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New directive improves mobility within the EU for researchers and students from ‘third countries’

It will soon be simpler for third-country nationals with a residence permit issued by a Member State of the European Union to stay as a student or researcher in another Member State in order to undergo part of their studies or carry out a research activity. Third-country nationals are persons who do not have the nationality of an EU/EEA Member State or Switzerland.

On 23 May 2018, the Netherlands will implement European Directive (EU) 2016/801. The purpose of the Directive is to harmonise the conditions for admission and authorisation at EU level and foster mobility for students and researchers. The Directive governs the conditions for third-country nationals for admission and authorisation as a researcher (and family members), student, trainee or volunteer in the context of European volunteer service.

The Directive combines the Study Directive (2004/114/EC) and the Research Directive (2005/71/EG), adds several groups to them and replaces these 2 Directives. The Study Directive and Research Directive will be repealed with effect from 24 May 2018.

Intra-EU mobility for researchers (and family members) and students

The rules relating to mobility within the European Union (so-called intra-EU mobility) will be simplified  for students and researchers from third countries. Third-country nationals can make use of intra-EU-mobility if they demonstrate that they meet the applicable conditions.

For instance, while retaining their Dutch residence permit, they can go to one or more other Member States to pursue part of their study programme or carry out research. It is also possible for a third-country national who, for example has a residence  permit in Germany for studies or as a researcher to spend a maximum number of days in the Netherlands without having to apply for an residence permit. This is, however, on condition that the student or researcher is undergoing a programme comprising mobility measures.

For researchers and their family members, there are 2 types of intra-EU mobility:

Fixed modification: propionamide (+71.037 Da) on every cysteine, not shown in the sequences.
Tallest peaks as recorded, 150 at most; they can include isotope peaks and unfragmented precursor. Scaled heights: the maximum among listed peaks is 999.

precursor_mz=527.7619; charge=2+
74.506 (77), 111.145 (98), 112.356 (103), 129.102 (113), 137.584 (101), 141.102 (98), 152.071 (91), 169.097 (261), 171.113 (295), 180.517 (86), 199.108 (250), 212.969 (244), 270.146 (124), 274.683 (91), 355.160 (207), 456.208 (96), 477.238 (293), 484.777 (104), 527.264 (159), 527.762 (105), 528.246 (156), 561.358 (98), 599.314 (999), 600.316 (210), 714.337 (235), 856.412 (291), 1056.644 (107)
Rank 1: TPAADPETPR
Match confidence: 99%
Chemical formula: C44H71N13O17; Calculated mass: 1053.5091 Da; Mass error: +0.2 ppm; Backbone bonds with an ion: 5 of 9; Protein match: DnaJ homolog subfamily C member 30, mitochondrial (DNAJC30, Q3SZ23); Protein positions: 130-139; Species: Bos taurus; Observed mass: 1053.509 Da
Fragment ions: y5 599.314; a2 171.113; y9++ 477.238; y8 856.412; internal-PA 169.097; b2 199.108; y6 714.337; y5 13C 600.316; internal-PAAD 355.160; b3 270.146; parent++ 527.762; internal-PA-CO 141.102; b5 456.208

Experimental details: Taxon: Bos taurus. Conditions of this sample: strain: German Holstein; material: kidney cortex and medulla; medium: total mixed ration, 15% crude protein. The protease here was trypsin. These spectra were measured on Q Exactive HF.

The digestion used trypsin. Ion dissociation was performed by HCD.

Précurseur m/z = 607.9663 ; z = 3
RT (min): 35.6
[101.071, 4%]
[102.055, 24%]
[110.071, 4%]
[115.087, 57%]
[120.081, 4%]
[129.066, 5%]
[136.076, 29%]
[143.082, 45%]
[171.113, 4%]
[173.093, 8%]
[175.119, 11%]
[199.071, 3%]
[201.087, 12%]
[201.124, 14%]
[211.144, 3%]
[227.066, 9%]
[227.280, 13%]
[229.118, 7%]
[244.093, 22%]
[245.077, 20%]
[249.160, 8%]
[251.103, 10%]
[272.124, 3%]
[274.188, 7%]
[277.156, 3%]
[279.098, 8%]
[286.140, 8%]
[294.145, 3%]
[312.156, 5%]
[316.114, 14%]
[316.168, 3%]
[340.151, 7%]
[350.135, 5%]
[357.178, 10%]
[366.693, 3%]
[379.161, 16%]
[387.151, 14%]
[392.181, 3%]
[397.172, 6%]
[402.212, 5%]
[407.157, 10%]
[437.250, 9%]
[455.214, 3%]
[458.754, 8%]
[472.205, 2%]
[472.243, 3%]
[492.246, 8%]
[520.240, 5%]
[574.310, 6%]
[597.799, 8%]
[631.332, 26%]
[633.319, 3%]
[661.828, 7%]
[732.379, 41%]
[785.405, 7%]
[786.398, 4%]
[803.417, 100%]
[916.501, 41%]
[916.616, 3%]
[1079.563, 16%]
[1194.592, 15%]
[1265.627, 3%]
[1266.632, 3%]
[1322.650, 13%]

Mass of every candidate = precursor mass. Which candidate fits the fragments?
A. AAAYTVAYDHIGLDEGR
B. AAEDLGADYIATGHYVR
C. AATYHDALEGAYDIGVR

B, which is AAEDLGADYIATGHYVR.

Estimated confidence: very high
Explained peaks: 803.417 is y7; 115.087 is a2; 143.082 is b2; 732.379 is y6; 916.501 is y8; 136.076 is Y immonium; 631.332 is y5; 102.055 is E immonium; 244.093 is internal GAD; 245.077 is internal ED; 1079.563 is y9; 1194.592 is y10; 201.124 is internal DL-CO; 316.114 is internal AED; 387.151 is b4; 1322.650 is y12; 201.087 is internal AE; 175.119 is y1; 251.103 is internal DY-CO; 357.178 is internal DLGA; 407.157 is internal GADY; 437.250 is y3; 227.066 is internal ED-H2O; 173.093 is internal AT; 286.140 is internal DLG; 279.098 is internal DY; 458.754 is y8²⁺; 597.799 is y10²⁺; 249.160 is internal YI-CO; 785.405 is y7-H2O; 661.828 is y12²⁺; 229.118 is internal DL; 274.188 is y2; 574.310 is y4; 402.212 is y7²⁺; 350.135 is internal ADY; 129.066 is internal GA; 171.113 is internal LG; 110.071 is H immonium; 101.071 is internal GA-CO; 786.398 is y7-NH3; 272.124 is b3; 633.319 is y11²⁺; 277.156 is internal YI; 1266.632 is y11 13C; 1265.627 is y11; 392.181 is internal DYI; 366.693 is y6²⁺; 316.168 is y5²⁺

1. Short-term mobility: a stay not exceeding 180 days (in a period of 360 days) in another Member State of the European Union. The researcher does not need to apply to the Member State concerned for a residence permit in order to do so.
  2. Long-term mobility: a stay of more than 180 days in another Member State of the European Union. The researcher must apply to the Member State concerned for a separate residence permit.

A student making use of EU mobility may stay in another Member State of the European Union for 360 days at most. The student does not need to apply to the Member State concerned for a residence permit in order to do so.

Volunteers in the framework of European Volunteer Vervice and trainees

The Directive also regulates the admission conditions for trainees and volunteers from third countries. There are few amendments for this group. For instance, third-country nationals who want to come to the Netherlands as volunteers in the framework of European Voluntary Service will soon have to conclude a contract with the exchange organisation. Moreover, the volunteer may also have had a residence permit before in the context of exchange. The most significant amendment of the rules for trainees is that more highly educated third-country nationals who graduated 2 years ago at most can also undergo traineeship in the Netherlands.

More information

From 23 May 2018 here you will find more information on the conditions and procedure.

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